by Pania Watt
Many, if not most, people hold life insurance, or total and permanent disability insurance, through a superannuation fund, and don’t know it – until becoming unable to work due to injury or illness.
On 1 July 2019, major changes will be made to superannuation which could have a serious impact on you, or your family. These changes are being made under the Federal Government’s “Protecting Your Super” package.
While some of the changes are positive, some have the consequence of people whose account has been “inactive” for more than 16 months, and the account has a balance below $6,000 having their superannuation balance consolidated – that is, having the balance transferred to the Australian Taxation Office (ATO), and the account closed.
How a person may find themselves in this position is more common than you might think.
At Bourke Love Lawyers, we often represent people who have found themselves unable to work, and therefore contribute to their superannuation funds, for lengthy periods of time due to illness or injury.
For example, a person who is receiving workers compensation payments, will generally not be entitled to have superannuation paid on those payments, because the ATO superannuation guarantee ruling states that payments of workers compensation where no work is being performed by an employee are not included in the employee’s ordinary time earnings when calculating superannuation payable.
A person with an injury or illness which takes a long time to heal and rehabilitate can easily find themselves in a situation, through no fault of their own, where their superannuation account has not received a contribution for over a year, but payment of fees and insurance premiums has eroded the account to below $6,000.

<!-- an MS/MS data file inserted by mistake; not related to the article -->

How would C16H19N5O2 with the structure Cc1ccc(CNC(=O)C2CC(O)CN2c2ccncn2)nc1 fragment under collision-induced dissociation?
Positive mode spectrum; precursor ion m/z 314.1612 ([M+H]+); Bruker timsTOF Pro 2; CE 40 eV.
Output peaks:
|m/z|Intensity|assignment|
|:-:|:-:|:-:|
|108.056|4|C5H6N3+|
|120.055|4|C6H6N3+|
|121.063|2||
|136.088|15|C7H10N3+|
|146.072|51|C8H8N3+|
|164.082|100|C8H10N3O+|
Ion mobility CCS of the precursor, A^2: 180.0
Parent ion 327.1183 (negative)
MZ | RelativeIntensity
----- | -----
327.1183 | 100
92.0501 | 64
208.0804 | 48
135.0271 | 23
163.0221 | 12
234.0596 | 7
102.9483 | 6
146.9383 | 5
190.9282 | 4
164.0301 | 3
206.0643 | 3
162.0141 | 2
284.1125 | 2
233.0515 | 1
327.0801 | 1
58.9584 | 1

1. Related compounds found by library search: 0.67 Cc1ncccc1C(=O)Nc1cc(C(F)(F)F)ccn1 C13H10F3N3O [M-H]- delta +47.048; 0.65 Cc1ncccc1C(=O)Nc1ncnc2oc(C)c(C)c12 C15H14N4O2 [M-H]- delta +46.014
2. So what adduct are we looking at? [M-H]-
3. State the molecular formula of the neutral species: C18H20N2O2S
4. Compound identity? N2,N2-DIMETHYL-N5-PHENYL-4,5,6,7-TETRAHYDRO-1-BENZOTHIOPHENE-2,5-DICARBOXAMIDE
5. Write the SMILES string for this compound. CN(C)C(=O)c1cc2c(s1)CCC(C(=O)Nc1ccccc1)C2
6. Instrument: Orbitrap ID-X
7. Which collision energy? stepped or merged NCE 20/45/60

This situation is even more likely to happen to a person with a short working history prior to suffering an injury or illness – for example, a young worker at the start of his or her career.
The intention behind the changes is to stop people’s superannuation balances being eroded by paying unnecessary fees, including fees for insurance within your superannuation.
In effect however, it could have the effect of people who have paid for insurance policies out of their superannuation for many years, could have those policies expire. Years of policy payments could go “down the drain” because the person isn’t aware of the changes being made starting on 1 July 2019. What’s worse is there will be people out there who aren’t even aware their policies have expired due to the impending changes, and will not realise this until their claim is rejected – because the policy has lapsed.
What can you do?
Check your mygov account, which you can link to the ATO, for details of every superannuation fund you have, and make contact with each and every one before 1 July, to make an informed and deliberate choice about your superannuation.
If you’ve been contacted by your superannuation fund in any way, please take heed of the communication and get back to them as soon as possible.
Don’t leave it too late.
If you are looking for assistance, support and advice regarding your entitlement to claim on a life insurance policy, Bourke Love Lawyers can assist. We charge for the work that we do, not a flat percentage of your benefit, and all initial consults with our firm are free of charge.
The information in this blog is not intended to be legal advice, and should not be taken as such. If you have any queries, contact us now on 1300 15 15 45 to discuss your specific circumstances.
All of our services are No Win, No Pay, with the exception of NSW workers compensation claims, which are funded by WIRO and therefore free to all non-exempt workers covered by the NSW workers compensation scheme.